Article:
Each year, the NSRC receives hundreds of questions about various aspects of stepfamily life. Here are brief answers to some of the most common queries.
- What is a stepfamily?
- Why use the term "stepfamily"?
- How are stepfamilies different from first-time families?
- What can stepfamilies do to be successful?
Q. What is a Stepfamily?
A. A STEPFAMILY IS:
A family in which one or both of the adult partners bring children from a previous relationship.
CHILDREN IN STEPFAMILIES ARE REFERRED TO AS:
- Siblings - biologically related; from the same parents.
- Stepsiblings - not biologically related; parents are married to each other.
- Half-siblings - partially related biologically (i.e., share one parent).
- Mutual child - a child born to the remarried couple.
- Residential stepchildren - live in the household with the remarried couple the majority of the time.
- Nonresidential stepchildren - live in the household less than half of the time.
A STEPFAMILY HOUSEHOLD: A stepfamily is formed when a parent marries a person who is not their child's other biological parent. People can be members of a stepfamily and not live all of the time in the stepfamily household. For instance, when both of a child's parents remarry, the child becomes a member of two stepfamilies - a stepfamily in the mother's new household and a stepfamily in the father's new household.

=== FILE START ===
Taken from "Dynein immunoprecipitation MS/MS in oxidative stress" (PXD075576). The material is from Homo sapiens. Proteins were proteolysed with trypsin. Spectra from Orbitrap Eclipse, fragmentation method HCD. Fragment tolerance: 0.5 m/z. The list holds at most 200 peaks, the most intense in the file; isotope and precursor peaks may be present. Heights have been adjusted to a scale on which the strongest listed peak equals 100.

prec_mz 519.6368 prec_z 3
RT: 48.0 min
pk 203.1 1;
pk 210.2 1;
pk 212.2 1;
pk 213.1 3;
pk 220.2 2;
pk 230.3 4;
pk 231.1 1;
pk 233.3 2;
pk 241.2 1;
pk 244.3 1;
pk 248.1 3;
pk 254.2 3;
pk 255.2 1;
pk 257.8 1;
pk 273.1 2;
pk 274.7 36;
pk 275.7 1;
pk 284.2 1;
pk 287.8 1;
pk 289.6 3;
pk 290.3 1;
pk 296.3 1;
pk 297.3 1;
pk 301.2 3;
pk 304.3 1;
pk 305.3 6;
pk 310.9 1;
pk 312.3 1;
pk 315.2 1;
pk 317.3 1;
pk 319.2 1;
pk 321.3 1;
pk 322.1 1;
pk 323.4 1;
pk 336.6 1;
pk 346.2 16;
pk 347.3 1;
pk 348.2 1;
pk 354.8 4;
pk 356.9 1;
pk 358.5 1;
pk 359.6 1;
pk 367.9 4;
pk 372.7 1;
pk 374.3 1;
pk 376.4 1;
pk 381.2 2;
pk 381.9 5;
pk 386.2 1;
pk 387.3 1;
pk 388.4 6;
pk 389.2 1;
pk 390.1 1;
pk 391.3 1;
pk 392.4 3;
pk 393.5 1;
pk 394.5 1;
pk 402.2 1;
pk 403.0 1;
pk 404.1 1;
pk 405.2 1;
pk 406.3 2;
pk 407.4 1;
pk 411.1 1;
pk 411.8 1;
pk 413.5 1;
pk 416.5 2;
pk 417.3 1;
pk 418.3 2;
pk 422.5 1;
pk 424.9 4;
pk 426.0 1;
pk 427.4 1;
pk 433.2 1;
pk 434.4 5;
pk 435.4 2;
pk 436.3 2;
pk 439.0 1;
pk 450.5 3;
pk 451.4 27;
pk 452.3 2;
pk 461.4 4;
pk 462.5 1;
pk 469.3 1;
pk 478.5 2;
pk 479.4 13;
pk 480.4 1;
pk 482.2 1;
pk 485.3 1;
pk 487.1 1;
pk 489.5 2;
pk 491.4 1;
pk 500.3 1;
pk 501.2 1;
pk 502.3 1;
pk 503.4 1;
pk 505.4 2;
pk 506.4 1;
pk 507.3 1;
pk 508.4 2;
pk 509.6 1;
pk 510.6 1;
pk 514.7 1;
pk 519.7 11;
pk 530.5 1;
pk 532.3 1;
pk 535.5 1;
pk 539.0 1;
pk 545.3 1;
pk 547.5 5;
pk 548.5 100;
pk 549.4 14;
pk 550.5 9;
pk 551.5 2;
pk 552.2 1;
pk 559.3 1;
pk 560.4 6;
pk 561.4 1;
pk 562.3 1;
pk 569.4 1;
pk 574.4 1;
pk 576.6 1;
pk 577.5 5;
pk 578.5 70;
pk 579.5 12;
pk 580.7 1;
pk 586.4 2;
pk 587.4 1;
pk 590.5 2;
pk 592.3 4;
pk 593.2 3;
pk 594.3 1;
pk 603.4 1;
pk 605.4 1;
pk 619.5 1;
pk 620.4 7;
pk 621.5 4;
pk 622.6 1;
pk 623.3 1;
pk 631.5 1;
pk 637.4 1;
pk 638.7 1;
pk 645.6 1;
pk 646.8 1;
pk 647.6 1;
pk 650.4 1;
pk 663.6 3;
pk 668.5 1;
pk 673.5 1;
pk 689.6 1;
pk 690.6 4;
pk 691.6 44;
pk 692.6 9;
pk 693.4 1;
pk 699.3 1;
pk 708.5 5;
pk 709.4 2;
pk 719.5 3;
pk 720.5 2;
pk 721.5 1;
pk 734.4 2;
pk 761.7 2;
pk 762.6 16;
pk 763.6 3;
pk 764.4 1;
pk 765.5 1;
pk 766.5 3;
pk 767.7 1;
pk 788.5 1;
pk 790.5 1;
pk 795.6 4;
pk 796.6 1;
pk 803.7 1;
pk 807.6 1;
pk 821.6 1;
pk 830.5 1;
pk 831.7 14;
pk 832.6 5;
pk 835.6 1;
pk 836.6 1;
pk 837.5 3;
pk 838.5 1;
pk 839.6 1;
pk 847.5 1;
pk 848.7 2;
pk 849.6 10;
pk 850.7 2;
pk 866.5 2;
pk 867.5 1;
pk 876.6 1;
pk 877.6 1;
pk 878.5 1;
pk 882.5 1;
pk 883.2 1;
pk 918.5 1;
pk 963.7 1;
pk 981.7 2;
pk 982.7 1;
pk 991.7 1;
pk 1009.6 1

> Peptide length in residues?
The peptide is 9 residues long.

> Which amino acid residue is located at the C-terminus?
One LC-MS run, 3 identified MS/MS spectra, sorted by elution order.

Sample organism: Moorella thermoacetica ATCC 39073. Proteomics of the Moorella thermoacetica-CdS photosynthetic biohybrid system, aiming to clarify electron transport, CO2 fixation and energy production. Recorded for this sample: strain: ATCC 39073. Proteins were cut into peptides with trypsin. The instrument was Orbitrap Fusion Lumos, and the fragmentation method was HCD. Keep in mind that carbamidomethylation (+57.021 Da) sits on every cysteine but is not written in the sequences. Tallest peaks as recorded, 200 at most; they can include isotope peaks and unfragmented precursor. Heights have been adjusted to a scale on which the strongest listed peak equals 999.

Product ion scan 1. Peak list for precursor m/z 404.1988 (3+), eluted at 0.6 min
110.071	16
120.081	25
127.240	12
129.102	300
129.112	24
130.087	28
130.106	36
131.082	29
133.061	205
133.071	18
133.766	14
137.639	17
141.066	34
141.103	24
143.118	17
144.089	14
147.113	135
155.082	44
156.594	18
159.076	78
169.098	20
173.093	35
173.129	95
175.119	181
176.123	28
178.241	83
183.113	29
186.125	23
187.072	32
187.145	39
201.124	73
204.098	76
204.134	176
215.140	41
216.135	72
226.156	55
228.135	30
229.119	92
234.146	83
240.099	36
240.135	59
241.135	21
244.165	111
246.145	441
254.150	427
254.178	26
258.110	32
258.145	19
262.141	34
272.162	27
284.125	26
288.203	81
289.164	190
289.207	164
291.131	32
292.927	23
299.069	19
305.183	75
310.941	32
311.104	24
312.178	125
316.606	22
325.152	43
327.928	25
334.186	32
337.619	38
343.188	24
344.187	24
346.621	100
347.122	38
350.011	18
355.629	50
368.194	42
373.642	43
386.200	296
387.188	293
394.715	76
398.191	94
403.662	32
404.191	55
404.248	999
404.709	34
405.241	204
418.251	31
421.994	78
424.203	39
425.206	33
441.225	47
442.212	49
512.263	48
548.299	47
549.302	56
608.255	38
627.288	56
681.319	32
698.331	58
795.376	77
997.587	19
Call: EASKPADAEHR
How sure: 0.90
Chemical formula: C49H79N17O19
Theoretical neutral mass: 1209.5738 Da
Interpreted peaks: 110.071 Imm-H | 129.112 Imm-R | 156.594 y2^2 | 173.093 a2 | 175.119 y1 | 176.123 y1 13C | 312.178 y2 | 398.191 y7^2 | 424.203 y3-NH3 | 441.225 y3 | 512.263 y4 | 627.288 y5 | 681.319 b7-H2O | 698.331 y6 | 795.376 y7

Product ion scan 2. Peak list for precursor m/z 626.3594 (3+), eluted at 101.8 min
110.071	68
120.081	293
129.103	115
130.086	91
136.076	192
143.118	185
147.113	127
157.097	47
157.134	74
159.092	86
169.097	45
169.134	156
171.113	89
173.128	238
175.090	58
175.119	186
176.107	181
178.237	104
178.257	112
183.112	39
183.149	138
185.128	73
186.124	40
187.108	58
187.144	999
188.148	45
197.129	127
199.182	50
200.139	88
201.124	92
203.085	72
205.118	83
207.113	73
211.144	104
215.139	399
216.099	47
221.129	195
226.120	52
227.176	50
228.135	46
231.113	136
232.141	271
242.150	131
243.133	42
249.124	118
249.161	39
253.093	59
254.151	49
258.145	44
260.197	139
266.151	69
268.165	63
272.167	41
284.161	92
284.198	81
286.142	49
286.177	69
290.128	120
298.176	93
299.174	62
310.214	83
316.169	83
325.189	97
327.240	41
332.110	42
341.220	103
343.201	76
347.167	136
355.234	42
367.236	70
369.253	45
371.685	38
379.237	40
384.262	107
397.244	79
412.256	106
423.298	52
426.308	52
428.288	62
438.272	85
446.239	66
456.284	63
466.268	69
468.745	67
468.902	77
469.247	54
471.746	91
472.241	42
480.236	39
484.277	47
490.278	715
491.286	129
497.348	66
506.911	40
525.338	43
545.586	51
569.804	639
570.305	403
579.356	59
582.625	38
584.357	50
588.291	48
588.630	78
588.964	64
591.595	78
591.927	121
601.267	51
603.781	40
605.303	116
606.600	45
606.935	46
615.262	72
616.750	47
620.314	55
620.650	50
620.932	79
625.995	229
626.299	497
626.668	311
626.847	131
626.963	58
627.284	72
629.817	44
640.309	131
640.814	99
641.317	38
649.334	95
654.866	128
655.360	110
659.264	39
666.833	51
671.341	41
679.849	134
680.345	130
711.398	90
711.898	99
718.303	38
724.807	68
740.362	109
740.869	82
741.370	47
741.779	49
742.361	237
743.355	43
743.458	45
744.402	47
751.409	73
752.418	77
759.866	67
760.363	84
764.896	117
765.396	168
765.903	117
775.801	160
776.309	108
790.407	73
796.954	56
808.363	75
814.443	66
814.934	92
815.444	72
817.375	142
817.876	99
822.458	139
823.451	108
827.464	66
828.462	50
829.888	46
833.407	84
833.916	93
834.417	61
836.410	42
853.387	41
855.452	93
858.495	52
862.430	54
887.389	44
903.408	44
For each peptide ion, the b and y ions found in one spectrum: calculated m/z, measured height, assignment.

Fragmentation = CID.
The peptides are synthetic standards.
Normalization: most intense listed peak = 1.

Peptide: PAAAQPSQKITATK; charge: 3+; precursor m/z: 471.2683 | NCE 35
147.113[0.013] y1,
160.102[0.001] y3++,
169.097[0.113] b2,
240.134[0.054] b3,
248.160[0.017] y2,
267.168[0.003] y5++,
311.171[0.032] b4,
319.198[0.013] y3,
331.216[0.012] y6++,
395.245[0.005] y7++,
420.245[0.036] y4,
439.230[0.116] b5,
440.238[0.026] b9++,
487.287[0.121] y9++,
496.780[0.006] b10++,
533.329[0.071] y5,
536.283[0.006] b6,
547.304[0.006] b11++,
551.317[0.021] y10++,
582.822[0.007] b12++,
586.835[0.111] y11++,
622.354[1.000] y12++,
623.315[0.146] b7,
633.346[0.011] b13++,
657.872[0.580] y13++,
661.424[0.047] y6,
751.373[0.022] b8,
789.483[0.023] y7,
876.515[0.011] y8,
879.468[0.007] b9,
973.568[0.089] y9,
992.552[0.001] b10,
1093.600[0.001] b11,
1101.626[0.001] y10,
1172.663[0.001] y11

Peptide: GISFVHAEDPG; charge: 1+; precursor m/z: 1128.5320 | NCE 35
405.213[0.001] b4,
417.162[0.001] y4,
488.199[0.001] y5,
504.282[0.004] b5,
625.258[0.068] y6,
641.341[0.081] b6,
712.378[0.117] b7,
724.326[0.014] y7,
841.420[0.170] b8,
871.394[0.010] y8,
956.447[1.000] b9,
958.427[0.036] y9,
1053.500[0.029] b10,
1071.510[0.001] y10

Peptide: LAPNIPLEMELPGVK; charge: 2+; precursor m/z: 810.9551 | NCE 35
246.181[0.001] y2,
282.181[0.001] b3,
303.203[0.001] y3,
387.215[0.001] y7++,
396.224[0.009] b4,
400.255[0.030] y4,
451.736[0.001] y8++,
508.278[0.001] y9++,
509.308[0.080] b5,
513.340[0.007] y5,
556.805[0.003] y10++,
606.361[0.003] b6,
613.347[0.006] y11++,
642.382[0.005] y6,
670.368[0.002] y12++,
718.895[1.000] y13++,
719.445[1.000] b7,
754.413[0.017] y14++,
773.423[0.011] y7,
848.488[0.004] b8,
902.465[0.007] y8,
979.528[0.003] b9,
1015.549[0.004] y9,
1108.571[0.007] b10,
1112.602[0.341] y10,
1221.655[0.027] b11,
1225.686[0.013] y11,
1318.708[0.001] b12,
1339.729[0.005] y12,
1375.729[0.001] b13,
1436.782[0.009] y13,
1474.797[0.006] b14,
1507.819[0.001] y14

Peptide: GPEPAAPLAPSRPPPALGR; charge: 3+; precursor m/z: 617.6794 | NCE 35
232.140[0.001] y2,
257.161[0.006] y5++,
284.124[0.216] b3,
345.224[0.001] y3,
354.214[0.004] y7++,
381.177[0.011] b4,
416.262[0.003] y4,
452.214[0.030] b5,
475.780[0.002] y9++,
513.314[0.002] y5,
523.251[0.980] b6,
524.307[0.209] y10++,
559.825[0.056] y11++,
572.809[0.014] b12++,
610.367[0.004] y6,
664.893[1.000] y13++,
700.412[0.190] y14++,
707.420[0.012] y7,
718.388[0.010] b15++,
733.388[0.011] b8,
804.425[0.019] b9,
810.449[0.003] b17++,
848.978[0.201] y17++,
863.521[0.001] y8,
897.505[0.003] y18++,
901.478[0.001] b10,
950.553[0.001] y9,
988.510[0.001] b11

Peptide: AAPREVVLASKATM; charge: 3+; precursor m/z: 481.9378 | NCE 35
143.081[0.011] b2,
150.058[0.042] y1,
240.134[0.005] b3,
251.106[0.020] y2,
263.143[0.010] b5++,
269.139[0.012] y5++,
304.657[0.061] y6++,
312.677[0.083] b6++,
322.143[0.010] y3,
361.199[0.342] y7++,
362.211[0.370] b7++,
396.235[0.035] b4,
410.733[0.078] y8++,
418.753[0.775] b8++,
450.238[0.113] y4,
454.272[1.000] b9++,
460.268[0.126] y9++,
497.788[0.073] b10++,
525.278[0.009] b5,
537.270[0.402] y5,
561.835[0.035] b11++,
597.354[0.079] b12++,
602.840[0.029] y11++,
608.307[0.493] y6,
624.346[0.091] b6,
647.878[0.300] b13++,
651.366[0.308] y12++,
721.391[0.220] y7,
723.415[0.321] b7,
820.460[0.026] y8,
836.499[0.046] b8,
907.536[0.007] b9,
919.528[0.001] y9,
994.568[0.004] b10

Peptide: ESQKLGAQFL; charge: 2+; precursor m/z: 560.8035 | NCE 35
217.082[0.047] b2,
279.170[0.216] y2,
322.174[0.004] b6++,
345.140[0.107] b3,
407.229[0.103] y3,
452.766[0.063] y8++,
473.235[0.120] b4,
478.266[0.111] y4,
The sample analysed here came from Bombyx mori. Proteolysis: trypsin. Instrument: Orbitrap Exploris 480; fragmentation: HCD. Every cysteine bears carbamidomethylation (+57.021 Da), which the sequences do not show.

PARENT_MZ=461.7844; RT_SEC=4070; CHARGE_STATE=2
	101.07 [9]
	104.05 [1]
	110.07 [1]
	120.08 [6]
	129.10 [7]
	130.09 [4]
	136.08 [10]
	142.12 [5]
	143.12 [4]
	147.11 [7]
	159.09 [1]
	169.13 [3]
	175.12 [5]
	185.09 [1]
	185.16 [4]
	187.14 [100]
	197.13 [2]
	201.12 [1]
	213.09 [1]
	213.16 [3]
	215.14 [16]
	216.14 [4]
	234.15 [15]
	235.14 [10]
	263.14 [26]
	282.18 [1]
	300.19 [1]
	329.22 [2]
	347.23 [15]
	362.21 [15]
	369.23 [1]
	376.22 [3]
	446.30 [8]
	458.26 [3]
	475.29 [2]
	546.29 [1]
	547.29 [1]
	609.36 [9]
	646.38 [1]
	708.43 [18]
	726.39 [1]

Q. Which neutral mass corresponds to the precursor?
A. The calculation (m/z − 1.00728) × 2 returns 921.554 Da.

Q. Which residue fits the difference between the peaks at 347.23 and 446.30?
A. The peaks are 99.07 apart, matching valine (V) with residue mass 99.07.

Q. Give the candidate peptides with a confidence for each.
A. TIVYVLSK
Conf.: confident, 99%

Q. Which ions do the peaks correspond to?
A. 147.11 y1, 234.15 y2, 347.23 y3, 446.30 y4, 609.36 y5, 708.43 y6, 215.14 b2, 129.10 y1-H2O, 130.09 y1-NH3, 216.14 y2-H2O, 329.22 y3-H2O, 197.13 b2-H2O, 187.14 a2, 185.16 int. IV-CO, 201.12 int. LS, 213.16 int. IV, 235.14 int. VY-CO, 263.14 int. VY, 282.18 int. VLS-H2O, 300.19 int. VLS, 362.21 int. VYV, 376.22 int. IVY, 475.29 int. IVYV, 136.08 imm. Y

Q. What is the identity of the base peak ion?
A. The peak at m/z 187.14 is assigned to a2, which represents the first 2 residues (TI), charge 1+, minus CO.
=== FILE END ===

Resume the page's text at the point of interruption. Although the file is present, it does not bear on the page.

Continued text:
Unfortunately, the Census Bureau does not recognize that the child can be a member of two stepfamilies. The Census Bureau only counts the household where the child lives most of the time.
Since divorce courts still typically decide that mom will become the primary custodial parent, you can see that our stepfamily statistics usually only count biological mom and stepdad households (also known as Stepfather Households). Our statistics do not include the biological father and stepmother household even when the child spends a lot of time with them.
Of course, the reverse is true if a divorced custodial dad marries again. In this case, the children primarily live with dad and stepmom so the statistics will include their household (also known as Stepmother Households) and the child's mother and stepfather's household would not be counted in the stepfamily statistics.